You’re reading an excerpt of Stop Asking Questions, by Andrew Warner, a veteran podcast host of 2000+ episodes. The book explains how to lead high-impact interviews and learn anything from anyone. Master the craft of interviewing with this complete digital package. Purchase now for lifetime access to the book and extensive audio and video resources.
Ask Your Audience To Help You
The startup community was enthralled by Fred Wilson. As a social media pioneer, he was an early user and investor in some of the world’s most popular apps: Twitter, Kickstarter, Etsy, and other companies that reshaped the internet and our communities.
My audience wanted to hear from him, and I wanted to interview him. But he wasn’t replying to my emails. I’m not sure he even saw them.
So I did something I had never done before—I asked my audience for help. I made a public plea for someone to connect me with Fred. I asked my fans during live streams. I blogged about what I wanted to learn from him. I told my email subscribers how badly I wanted this interview.
And then, something amazing happened: my audience came through.
One of my listeners happened to work in the same building as Fred. He used my call to action as an excuse to strike up a conversation with the notoriously cagey investor. That got things started. Then a few listeners found Fred’s email address and sent him requests. Another nudge. Other people sent him private messages on platforms I’d never heard of before. Each little bit helped.
Finally, Mike Colella, a longtime Mixergy listener and founder of ad research company AdBeat, happened to see Fred teach at the Future of Web Apps conference. Mike asked Fred for an interview on my behalf. This time Fred said yes. Mike introduced us by email, and I finally got my interview. The interview became one of my most popular of the year, and it gave me credibility with companies that aspired to build the next Twitters and Kickstarters of the world. They wanted to hear how the person who backed those companies thinks.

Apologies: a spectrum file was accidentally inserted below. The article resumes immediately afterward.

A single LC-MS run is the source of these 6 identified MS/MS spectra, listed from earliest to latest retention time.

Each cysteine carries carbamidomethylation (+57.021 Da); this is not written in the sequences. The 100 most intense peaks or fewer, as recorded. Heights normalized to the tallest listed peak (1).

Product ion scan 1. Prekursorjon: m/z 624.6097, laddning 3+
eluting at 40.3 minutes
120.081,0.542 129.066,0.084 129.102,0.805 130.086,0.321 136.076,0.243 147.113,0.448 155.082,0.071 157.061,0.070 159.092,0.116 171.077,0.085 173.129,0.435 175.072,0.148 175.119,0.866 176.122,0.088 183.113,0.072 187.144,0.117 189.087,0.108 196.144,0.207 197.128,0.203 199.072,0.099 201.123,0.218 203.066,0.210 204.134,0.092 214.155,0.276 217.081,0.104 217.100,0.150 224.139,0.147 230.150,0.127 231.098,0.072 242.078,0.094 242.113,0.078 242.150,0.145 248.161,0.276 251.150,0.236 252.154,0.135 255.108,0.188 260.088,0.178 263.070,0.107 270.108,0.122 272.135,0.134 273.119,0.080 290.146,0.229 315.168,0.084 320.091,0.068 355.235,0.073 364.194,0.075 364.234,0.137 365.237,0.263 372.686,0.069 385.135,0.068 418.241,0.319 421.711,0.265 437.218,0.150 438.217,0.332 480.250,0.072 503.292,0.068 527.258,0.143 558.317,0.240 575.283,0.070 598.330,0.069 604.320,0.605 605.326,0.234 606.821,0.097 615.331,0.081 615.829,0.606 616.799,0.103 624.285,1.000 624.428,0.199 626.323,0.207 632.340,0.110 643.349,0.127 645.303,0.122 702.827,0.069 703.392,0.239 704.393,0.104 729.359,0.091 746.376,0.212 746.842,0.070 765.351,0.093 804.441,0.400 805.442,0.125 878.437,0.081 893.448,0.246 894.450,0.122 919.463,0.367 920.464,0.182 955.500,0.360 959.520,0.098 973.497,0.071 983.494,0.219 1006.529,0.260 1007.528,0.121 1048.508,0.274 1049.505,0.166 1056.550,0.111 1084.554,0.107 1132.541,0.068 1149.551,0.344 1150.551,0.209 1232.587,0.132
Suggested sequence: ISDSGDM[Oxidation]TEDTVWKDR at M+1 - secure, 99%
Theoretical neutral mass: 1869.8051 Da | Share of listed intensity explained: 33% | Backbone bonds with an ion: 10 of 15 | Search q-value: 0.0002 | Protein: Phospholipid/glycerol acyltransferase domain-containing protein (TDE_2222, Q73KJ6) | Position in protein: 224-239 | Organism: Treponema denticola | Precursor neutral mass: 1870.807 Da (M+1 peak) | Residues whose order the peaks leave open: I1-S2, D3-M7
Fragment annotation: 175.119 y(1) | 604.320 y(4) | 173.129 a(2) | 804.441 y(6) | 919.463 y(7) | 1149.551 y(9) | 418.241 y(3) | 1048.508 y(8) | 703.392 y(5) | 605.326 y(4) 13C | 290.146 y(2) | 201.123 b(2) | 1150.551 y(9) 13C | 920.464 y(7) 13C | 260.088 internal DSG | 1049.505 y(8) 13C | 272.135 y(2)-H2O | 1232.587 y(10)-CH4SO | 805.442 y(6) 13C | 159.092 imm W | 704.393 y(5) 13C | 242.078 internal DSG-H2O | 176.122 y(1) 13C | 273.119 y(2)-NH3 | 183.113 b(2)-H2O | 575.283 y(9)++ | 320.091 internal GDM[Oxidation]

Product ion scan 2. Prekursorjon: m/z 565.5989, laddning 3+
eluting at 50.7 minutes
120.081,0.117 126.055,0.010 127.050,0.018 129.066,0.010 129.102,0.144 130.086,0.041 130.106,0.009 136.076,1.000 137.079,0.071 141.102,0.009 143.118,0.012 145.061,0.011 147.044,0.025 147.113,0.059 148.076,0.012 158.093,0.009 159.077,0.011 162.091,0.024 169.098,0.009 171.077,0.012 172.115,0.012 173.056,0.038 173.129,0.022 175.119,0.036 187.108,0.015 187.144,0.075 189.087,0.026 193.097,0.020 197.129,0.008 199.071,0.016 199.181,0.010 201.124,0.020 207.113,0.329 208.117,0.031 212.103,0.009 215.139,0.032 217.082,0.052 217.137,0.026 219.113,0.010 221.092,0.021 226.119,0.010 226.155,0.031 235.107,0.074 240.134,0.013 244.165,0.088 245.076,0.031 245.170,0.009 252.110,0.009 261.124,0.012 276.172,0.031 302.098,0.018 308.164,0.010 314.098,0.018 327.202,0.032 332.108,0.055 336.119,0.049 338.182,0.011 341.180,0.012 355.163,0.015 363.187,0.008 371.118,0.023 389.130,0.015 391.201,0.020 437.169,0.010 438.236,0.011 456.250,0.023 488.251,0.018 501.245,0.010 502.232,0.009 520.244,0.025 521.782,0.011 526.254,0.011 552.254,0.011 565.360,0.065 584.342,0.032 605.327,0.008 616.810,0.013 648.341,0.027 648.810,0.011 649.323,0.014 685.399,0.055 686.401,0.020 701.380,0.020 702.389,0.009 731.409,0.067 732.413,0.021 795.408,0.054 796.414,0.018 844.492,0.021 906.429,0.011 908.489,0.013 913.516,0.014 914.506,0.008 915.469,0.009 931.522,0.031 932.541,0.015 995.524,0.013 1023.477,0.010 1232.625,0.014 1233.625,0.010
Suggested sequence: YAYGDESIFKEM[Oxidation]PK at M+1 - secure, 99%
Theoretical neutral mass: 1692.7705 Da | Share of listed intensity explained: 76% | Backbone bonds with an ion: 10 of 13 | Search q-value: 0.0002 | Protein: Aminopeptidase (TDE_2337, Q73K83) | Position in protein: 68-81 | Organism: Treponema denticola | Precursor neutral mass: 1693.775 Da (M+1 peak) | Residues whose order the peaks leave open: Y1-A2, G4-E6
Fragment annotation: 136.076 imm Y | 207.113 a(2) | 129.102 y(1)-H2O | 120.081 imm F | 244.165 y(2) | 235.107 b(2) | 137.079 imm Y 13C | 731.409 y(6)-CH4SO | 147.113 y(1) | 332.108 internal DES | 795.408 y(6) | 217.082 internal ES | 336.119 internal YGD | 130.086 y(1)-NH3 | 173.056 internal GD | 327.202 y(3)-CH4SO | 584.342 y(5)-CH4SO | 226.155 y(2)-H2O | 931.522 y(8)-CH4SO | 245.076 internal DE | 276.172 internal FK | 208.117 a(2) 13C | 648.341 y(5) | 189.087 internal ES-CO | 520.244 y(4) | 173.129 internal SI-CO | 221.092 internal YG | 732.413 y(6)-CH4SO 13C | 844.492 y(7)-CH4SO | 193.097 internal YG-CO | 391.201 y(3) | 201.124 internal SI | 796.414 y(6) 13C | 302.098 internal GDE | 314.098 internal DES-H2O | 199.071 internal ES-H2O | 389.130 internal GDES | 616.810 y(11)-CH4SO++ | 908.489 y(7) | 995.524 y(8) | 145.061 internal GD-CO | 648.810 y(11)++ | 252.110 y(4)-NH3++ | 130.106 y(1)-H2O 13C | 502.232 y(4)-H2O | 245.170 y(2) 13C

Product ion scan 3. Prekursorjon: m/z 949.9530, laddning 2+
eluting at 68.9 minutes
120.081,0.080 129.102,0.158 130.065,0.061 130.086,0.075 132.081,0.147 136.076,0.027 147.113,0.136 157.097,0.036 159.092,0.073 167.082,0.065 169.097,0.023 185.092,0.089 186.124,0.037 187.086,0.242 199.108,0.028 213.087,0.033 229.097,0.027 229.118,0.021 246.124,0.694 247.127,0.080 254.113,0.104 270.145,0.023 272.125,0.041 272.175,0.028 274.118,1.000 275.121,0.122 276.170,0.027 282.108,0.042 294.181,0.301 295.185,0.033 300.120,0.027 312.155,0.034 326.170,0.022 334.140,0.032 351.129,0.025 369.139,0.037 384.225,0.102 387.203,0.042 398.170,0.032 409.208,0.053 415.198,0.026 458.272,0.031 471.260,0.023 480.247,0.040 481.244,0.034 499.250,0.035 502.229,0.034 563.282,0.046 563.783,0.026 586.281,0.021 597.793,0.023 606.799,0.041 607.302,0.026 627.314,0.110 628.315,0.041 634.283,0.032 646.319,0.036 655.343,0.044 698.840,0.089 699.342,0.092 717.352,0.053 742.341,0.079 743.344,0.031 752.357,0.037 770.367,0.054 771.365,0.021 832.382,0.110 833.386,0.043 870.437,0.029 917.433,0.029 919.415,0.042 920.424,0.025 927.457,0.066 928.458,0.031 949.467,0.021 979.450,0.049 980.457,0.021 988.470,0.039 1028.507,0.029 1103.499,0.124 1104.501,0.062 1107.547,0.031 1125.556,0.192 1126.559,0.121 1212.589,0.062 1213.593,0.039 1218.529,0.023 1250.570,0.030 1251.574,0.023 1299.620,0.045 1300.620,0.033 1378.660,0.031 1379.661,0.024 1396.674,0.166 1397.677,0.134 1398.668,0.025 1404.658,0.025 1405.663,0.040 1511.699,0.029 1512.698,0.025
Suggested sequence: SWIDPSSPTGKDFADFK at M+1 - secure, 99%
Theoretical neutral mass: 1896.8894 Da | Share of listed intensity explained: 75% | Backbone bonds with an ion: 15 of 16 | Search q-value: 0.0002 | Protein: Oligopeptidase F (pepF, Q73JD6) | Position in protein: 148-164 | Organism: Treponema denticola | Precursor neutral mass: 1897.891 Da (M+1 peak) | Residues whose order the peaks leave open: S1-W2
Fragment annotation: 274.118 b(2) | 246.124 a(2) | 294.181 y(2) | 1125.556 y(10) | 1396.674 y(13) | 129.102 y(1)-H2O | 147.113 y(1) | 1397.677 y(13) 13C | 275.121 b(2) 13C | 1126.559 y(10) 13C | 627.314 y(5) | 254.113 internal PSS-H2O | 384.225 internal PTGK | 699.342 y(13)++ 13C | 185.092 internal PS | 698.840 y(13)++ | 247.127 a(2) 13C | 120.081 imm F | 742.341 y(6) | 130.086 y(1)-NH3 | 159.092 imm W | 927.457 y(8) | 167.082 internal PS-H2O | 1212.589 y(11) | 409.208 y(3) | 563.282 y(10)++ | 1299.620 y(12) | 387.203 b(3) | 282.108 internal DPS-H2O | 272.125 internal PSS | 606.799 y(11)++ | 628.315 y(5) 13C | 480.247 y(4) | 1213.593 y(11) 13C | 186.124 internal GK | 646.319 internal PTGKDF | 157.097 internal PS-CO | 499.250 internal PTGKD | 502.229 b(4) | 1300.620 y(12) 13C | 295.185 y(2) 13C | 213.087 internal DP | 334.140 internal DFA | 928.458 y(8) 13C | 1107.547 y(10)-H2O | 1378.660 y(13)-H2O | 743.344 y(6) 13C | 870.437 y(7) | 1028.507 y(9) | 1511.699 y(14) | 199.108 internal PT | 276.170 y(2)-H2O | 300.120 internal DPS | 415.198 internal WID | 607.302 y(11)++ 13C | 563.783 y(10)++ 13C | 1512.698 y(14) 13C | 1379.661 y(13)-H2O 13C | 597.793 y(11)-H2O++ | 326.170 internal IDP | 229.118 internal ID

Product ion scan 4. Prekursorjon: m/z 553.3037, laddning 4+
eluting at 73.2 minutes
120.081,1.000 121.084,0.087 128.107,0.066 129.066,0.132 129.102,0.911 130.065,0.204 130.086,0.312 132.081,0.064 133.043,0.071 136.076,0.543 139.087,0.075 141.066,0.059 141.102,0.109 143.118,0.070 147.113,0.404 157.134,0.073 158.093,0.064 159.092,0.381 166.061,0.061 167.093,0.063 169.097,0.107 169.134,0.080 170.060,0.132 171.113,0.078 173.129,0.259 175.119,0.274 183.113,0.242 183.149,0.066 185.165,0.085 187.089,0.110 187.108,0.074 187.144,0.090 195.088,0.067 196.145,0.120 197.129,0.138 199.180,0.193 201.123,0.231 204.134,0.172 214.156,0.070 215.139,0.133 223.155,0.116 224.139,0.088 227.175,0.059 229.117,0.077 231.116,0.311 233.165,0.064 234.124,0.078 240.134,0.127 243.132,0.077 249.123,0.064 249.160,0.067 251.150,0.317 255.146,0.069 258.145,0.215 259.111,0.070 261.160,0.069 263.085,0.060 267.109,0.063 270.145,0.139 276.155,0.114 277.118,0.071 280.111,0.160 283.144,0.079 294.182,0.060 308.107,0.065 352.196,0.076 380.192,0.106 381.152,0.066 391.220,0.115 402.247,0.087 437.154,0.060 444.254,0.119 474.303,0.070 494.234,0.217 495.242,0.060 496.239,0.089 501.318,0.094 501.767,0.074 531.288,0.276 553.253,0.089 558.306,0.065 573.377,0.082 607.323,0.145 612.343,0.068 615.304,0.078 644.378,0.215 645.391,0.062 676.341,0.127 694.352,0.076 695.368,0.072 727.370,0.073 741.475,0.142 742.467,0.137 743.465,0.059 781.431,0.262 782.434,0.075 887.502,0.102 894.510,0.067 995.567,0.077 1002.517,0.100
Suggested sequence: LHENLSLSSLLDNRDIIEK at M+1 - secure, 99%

But my public cry for help did more than just connect me to Fred. It tightened the bond between me and my listeners. We were a team, working against the odds to land a big-time guest. They were part of creating the interview with me. Mike and I went on to be friends for over ten years, and he was one of the first people to visit my house when I moved to San Francisco. He later became a Mixergy guest when Adbeat took off.
Here’s the most amazing part: my audience continued to help me find new guests, some who weren’t even on my radar. When Foursquare launched, it became the most talked-about startup in the tech world. The word was that its founder, Dennis Crowley, turned down “generational wealth” from a company that wanted to acquire it. He became one of the most sought-after founders in the country for everything from jobs to investments to interviews. I didn’t even try to jump in the fray. I figured I’d come back and get his story when things died down.
But then, out of the blue, AppSumo founder Noah Kagan emailed me an intro to Dennis. Noah was a friend and Mixergy fan and knew I was always looking for good guests. After talking with Dennis, Noah sent an email encouraging him to do an interview with me. All it took was a reply from me to book an interview with one of the hottest founders of the year.
My podcast now gets an average of 11 inbound interview requests every day, but I still ask my audience for introductions. They often connect me to people and trends I’d never find myself.
I needed my audience’s help more than ever in 2019 when I decided to do in-person interviews (and run a marathon) on all seven continents in a single year. I couldn’t figure out which countries to visit, let alone find and vet potential guests in places where I didn’t speak the language. So I turned to my fans. And again, they came through.
I wasn’t sure where to go in Latin America, so Nathan Lustig, who invests in startups there, got on calls with me to help me understand what’s working there and whom I should meet. I planned to go to a big country in Europe, but Ragnar Sass, who founded the sales platform Pipedrive, opened my eyes to how his home country of Estonia was producing more startups per capita than just about any part of the world. And in South Africa, Adii Pienaar, founder of WooCommerce, which turns websites into online stores, invited my wife and me to his house and introduced me to entrepreneurs with whom he had spent his professional life building relationships.
The hardest place on Earth for me to reach on my tight schedule was Antarctica. Because of international agreements, environmental concerns, and harsh conditions, there are limited flights to Antarctica. But Eric Miller, a listener and adventurer, knew an organization that supported expeditions to Antarctica. He helped me catch a flight on an old Soviet plane so I could complete my goal.
It takes time to build trust with your listeners. But ironically, asking for help actually creates more trust with your audience, not less. Don’t be afraid to reach out to your network and make a public plea. You never know who might show up to your aid.
When you’re just starting out as an interviewer, it’s hard to get guests. When you’re established, it’s hard to turn down guests. But if you say “yes” to every request because you’re too scared to say no, your quality will inevitably dip. And your audience will notice.
As tough as it is, you have to learn to turn down interview requests. I’ll show you the right way to say no and help you avoid the wrong ways.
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